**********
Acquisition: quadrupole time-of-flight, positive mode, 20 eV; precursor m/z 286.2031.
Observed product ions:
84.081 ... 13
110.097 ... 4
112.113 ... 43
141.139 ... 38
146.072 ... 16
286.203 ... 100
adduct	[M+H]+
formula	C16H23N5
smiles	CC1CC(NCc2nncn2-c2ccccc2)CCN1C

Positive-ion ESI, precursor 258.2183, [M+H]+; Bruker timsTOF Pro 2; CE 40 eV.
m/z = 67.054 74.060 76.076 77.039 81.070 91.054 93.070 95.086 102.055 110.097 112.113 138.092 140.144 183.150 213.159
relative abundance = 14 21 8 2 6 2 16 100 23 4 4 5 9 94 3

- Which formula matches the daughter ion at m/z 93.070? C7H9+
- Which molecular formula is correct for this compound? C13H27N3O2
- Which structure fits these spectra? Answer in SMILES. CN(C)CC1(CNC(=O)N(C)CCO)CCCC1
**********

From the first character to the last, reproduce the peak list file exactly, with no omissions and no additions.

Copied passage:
Acquisition: quadrupole time-of-flight, positive mode, 20 eV; precursor m/z 286.2031.
Observed product ions:
84.081 ... 13
110.097 ... 4
112.113 ... 43
141.139 ... 38
146.072 ... 16
286.203 ... 100
adduct	[M+H]+
formula	C16H23N5
smiles	CC1CC(NCc2nncn2-c2ccccc2)CCN1C

Positive-ion ESI, precursor 258.2183, [M+H]+; Bruker timsTOF Pro 2; CE 40 eV.
m/z = 67.054 74.060 76.076 77.039 81.070 91.054 93.070 95.086 102.055 110.097 112.113 138.092 140.144 183.150 213.159
relative abundance = 14 21 8 2 6 2 16 100 23 4 4 5 9 94 3

- Which formula matches the daughter ion at m/z 93.070? C7H9+
- Which molecular formula is correct for this compound? C13H27N3O2
- Which structure fits these spectra? Answer in SMILES. CN(C)CC1(CNC(=O)N(C)CCO)CCCC1